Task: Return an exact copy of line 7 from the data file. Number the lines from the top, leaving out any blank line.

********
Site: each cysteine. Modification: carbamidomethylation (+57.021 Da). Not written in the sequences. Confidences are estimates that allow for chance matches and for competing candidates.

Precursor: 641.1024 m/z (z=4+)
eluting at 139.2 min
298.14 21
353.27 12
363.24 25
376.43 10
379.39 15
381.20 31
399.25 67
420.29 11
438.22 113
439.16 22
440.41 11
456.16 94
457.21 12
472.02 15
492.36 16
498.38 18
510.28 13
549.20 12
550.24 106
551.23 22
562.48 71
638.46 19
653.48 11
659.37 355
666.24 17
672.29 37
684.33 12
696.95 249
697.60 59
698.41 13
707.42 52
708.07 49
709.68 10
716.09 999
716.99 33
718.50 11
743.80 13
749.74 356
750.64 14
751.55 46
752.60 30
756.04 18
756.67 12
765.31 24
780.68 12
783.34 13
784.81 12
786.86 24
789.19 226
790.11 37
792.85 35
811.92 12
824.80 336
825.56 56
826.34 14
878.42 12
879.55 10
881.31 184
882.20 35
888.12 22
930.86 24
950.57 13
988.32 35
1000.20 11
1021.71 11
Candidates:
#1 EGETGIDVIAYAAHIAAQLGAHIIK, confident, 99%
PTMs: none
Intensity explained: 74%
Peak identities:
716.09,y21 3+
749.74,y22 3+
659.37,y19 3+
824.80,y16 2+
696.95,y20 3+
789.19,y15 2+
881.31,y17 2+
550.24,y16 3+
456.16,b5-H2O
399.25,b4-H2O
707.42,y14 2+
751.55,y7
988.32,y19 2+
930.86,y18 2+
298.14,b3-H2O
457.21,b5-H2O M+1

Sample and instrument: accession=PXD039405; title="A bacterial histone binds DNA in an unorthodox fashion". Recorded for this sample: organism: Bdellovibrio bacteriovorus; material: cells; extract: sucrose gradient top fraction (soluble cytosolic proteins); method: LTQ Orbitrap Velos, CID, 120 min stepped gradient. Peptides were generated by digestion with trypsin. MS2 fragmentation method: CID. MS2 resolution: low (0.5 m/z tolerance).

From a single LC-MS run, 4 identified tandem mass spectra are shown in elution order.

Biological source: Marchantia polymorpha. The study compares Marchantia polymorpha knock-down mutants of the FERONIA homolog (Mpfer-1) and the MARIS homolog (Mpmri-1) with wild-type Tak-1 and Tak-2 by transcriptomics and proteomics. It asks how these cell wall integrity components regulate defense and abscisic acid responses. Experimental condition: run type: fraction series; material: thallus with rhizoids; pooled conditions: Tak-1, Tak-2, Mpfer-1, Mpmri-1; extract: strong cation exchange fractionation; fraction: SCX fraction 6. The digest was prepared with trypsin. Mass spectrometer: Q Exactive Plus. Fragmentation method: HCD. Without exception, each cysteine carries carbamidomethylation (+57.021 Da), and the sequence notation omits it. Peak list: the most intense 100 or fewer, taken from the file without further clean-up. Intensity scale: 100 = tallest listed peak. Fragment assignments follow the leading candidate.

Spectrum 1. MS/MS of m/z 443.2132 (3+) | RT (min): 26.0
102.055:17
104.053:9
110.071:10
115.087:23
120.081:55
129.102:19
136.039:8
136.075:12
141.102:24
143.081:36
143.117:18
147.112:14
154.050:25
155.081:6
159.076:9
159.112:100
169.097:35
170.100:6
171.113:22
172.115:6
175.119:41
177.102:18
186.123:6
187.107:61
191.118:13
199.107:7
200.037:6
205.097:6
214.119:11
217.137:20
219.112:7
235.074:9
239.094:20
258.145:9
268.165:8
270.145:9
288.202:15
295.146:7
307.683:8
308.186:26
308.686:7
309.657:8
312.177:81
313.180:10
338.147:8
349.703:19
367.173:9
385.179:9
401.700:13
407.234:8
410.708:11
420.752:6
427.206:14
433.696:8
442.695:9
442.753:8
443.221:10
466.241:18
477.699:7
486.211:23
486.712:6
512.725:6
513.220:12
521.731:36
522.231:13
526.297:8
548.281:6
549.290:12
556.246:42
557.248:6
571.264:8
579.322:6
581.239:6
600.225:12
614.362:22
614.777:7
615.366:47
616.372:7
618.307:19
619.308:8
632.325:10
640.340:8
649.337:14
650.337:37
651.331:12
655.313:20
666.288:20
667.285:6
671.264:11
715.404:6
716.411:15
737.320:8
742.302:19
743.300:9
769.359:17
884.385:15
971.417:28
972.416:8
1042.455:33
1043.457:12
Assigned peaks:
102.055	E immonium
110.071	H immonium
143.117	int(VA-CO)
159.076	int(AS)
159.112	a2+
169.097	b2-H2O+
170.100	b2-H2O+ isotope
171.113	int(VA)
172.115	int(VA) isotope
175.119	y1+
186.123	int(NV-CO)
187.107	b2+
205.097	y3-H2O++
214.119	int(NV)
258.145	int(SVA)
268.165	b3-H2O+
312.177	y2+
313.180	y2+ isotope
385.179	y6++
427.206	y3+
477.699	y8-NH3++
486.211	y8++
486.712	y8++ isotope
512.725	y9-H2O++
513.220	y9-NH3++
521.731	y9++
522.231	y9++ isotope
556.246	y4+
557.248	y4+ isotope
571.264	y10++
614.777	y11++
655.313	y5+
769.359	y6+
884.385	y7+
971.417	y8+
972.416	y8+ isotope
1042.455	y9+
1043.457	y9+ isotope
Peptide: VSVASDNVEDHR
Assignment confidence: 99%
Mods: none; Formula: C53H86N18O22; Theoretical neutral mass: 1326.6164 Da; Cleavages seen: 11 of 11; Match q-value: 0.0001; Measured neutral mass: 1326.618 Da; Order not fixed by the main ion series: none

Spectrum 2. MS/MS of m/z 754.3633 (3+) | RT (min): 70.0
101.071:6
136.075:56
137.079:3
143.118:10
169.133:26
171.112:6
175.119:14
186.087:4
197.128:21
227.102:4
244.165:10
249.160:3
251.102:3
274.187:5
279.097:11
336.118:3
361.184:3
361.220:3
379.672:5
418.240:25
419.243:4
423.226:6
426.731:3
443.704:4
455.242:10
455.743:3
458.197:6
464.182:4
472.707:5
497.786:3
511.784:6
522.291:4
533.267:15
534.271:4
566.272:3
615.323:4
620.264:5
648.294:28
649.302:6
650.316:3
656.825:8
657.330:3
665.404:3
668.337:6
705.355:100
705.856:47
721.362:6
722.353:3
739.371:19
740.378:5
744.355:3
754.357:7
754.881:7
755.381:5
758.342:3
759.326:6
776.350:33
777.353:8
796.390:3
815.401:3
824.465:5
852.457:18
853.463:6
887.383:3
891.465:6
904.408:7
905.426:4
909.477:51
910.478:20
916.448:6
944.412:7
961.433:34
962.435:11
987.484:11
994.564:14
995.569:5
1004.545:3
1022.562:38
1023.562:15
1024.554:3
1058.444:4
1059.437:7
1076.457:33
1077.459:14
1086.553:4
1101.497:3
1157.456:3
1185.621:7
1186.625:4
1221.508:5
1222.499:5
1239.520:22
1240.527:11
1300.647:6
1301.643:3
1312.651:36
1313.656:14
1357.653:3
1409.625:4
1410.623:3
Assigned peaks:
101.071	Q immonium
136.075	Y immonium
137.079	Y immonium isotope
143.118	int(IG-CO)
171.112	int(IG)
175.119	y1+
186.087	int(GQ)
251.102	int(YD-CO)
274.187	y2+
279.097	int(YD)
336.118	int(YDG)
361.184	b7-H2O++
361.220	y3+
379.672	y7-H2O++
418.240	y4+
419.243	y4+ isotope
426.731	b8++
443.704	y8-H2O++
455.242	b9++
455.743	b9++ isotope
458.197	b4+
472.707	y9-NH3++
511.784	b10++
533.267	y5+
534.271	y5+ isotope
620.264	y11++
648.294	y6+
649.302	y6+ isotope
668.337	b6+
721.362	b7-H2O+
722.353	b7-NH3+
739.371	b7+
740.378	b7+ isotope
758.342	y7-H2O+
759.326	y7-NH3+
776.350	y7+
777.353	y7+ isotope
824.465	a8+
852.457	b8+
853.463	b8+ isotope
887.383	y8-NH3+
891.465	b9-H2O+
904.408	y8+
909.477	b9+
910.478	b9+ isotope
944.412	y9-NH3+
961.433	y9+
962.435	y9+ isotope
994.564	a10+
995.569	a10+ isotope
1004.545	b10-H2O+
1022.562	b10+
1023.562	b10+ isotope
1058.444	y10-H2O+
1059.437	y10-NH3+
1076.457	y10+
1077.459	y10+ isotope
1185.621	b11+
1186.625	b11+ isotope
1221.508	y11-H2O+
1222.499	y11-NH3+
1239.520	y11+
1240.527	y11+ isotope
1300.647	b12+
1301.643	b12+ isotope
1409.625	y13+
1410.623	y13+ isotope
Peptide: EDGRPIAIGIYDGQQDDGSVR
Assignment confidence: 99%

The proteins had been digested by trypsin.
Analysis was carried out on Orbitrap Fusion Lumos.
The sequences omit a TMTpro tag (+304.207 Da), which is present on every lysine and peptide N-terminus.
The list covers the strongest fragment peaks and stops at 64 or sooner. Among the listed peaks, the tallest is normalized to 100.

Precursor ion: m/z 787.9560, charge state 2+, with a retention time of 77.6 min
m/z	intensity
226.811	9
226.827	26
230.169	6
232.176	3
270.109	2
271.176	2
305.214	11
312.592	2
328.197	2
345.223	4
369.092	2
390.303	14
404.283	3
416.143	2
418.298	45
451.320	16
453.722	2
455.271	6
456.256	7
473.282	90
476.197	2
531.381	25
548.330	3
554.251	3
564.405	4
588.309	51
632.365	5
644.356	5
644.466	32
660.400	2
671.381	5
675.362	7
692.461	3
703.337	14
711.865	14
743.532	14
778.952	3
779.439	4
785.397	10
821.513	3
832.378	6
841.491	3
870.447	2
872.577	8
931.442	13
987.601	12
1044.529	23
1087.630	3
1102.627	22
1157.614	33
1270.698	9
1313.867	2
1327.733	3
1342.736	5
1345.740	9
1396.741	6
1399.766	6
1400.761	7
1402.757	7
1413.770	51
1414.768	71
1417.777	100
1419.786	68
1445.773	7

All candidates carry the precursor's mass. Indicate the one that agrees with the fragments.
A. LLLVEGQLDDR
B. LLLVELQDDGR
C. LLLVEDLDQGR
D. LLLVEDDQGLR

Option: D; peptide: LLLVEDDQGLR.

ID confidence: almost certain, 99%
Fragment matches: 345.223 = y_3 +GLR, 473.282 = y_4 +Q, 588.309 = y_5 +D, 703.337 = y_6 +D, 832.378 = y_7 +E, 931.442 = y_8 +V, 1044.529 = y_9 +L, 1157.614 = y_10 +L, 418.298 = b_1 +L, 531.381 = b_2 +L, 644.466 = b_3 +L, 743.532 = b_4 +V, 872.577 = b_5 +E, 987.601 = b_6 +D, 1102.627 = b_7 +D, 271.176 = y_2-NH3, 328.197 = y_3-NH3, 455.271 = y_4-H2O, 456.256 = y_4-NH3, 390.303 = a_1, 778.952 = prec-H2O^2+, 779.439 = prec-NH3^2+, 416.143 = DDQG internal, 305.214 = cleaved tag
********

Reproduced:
376.43 10